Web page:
Cheng concludes by observing that “elsewhere, researchers have proposed that the T(eaching) word should be put back into EAP research, given our relatively less developed understanding of teaching in EAP… equally important, if not more so, the L(earner) word also needs to be put into a more focal position in the ESP genre-based approach” (p.86).
Cheng’s article catalogues a great deal of research into genre-based pedagogy and as such is a good springboard for becoming more knowledgable about the ESP school of genre-based pedagogy in particular.
I find Cheng’s discussion of learner labels an interesting one. I, like most people, am quite particular about how I am categorised and find it contractictory that we give little thought to how we label our students. It would make for a very interesting project to discuss identity and categorisation with students themselves. Also the kind of research that Cheng is calling for needs to take into account the learner, not as a passive subject to be analysed and deconstructed, but as an active voice within the research. Learner involvement is key to any investigation of their learning.
Cheng’s overarching thesis is sound but her eulogising of the need for learner centred analysis becomes that which she is so critical of – research focused and theoretical. It also seems, sadly, to have not had the impact she aspired for. I put ‘learner’ into the search function of both the JEAP and the Journal of English for Specific Purposes and found that there are few (if any) articles with the L word in the title, let alone directly addressing the issue of the extent to which learners are actually proficient in employing the genre-based pedagogy levelled at them. Mostly the articles deemed relevant to this search focus on the teacher and teaching. Cheng does have an article in the Journal for English for Specific Purposes published in 2007, perhaps the only one in direct response to her appeal. This of course is not because Cheng’s plea is without merit, it is simply testament to how complex the area of investigating learner attainment and their ability to translate input into output is.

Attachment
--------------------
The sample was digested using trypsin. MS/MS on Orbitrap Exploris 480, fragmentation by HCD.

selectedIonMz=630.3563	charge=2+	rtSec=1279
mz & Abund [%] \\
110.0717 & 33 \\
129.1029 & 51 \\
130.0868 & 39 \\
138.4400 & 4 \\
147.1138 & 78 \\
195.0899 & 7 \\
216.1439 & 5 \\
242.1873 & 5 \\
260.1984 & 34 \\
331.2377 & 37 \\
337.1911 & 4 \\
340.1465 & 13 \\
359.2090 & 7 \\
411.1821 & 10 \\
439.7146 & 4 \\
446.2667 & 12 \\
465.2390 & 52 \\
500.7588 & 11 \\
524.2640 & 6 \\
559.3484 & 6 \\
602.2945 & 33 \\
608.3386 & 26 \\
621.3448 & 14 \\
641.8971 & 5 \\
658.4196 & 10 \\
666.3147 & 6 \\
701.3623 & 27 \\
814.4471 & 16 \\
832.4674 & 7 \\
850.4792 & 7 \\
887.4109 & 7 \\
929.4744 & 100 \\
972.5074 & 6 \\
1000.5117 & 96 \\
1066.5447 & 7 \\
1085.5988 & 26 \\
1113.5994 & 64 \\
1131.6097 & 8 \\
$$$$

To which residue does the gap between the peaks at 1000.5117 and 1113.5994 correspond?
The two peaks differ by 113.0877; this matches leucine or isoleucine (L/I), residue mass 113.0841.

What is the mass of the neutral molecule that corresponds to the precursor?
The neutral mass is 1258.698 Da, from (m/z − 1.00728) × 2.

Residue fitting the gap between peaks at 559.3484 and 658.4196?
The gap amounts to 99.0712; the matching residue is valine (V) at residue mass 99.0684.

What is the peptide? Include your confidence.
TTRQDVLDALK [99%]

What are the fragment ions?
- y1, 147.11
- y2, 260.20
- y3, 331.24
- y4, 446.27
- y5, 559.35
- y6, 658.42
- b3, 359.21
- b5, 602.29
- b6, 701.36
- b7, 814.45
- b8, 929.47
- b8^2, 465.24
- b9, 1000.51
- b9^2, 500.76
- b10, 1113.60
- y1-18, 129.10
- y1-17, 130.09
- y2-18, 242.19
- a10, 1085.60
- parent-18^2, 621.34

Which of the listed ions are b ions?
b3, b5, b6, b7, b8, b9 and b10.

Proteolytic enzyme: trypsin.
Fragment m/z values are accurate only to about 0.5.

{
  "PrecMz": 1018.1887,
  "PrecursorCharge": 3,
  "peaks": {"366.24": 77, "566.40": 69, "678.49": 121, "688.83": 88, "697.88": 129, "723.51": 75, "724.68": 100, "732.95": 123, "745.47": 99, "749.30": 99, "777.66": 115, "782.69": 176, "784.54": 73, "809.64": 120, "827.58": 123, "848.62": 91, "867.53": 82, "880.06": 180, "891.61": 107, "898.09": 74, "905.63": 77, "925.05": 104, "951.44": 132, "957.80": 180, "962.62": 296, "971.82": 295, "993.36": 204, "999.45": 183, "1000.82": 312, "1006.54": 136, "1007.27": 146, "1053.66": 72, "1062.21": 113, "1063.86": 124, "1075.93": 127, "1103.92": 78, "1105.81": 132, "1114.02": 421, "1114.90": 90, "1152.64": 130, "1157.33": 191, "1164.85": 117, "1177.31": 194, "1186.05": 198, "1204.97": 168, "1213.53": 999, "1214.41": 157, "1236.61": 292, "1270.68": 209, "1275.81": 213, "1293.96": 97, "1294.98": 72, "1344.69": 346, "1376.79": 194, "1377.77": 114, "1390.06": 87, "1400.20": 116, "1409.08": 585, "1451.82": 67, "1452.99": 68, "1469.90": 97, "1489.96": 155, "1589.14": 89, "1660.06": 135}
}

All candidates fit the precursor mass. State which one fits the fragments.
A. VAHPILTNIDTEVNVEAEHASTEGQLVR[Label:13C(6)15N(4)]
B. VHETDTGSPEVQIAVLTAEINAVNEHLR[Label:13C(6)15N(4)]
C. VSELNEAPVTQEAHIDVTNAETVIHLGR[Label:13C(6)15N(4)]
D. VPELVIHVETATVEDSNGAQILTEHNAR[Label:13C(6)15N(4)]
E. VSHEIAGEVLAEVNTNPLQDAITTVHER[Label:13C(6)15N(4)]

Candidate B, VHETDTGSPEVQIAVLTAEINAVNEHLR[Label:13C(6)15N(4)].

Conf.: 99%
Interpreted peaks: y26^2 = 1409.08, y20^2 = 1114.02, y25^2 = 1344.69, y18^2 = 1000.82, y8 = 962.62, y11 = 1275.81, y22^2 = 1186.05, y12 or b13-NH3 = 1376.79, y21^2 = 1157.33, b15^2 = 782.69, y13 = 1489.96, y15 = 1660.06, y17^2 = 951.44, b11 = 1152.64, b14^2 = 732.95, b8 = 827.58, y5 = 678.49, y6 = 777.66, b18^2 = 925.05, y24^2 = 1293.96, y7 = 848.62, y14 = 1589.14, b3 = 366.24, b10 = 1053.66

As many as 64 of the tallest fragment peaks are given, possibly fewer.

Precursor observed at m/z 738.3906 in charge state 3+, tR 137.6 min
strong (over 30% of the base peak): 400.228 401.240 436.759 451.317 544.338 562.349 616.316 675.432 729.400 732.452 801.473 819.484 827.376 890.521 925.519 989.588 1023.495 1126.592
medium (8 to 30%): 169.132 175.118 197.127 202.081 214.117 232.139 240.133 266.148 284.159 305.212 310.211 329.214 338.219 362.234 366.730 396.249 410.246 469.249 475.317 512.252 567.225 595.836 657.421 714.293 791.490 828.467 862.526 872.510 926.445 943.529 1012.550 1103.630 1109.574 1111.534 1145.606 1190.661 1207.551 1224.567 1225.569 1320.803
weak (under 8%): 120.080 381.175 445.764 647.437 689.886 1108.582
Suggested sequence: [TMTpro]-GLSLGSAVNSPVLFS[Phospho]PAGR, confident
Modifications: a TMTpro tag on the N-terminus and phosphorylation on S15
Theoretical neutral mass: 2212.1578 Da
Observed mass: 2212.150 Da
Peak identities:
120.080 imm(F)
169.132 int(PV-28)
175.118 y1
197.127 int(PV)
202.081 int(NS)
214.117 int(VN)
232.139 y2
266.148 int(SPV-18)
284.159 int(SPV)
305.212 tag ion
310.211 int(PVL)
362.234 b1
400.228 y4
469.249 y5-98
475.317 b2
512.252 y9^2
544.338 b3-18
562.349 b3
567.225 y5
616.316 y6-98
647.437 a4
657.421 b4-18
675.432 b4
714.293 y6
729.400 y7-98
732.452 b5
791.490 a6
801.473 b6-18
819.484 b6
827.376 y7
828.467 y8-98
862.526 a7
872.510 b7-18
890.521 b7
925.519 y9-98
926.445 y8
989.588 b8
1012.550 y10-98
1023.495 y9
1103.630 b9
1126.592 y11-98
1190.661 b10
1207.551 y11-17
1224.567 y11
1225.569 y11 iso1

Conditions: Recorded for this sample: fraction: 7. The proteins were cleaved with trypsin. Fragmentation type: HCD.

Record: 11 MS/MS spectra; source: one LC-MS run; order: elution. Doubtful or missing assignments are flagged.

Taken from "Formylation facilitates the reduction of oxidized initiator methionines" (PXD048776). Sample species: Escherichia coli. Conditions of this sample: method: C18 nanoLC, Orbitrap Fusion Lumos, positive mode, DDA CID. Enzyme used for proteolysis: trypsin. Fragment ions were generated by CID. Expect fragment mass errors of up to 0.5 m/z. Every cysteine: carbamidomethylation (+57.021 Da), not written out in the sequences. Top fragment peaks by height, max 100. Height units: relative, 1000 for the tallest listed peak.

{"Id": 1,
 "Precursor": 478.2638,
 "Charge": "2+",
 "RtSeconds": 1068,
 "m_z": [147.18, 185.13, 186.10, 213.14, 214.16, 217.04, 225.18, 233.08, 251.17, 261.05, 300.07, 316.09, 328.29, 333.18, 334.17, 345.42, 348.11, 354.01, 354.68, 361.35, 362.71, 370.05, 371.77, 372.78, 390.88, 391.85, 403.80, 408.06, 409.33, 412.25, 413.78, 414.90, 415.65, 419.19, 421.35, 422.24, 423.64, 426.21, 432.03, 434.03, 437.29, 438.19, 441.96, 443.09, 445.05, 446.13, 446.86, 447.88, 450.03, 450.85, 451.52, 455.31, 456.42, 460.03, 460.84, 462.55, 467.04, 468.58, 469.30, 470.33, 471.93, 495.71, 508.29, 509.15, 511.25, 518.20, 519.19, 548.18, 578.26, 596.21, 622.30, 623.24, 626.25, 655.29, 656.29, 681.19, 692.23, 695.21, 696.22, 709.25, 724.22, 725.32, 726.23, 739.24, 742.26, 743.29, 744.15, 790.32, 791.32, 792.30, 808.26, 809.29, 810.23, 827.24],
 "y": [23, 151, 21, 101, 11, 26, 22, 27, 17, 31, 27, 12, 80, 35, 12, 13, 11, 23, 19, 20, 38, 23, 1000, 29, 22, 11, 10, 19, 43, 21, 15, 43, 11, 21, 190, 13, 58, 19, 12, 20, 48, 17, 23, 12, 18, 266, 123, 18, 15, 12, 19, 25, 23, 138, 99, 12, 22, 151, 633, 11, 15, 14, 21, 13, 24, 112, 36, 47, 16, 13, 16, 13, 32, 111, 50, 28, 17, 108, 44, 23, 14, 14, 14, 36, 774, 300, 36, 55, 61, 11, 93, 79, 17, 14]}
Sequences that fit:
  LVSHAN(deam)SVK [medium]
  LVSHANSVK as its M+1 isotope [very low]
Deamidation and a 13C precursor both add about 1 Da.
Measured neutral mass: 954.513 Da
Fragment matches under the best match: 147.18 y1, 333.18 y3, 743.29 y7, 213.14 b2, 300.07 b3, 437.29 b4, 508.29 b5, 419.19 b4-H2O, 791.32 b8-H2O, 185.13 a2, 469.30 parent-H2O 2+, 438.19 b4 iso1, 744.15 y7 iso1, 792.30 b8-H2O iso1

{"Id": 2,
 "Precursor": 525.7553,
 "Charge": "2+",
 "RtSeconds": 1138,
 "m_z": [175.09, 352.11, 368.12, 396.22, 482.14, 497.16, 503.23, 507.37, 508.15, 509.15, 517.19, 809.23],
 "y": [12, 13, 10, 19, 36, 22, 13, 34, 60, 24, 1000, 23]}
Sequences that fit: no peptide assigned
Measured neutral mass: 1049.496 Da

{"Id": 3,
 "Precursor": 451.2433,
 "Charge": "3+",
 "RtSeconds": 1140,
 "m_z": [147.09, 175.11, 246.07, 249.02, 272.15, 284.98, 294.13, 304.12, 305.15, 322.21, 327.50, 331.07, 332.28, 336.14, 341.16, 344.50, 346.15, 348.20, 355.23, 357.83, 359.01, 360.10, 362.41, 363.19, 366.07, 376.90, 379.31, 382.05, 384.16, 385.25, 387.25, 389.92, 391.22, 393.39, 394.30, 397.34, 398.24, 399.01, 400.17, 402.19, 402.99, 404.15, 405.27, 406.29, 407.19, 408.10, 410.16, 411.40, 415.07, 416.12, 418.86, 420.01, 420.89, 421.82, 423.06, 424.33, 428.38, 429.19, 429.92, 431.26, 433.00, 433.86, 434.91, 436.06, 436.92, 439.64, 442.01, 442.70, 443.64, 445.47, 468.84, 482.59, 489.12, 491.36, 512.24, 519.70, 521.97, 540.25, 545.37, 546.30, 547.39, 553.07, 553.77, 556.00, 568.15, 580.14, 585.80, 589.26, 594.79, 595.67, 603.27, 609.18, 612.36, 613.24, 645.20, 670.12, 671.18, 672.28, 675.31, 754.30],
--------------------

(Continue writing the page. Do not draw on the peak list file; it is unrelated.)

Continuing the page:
Much research has been done and data collected on student output (the BAWE of course and serveral articles that analyse learner corpora), however Cheng’s questioning of how well students actually translate their new found genre awareness is a poignant one. I would be very interested to know, for example, how and where the writers learnt to write their contributions to the BAWE – was it in an EAP classroom? How many are actually NNS?
I need to see whether it is possible to answer these questions. Finding some of these answers would go some way to identifying whether the genre approach that so defines current EAP and ESP teaching is actually effective for the learner. I have first hand experience of students rote learning phrases from the likes of Academic Phrasebank; which has its merits. However, students know the phrases and where they need to go, but they do not appreciate the how and in some respects the why. This is mirrored in a student’s genre awareness, they know the form but cannot apply it as effortlessly as one would hope. This makes for very ’empty’ writing, a simulacrum of a genre but without any real body, any real meaning. It’s all form over substance. This troubles me about genre-based instruction.
What I need to do then is to think about how I can unpick what troubles me and find a meaningful way to analyse whether learners actually can (or even should), not just be genre aware, but genre proficient.
Cheng, An. (2006). Understanding learners and learning in ESP genre-based writing instruction. Journal of English for Specific Purposes, 25 (1), 76-89.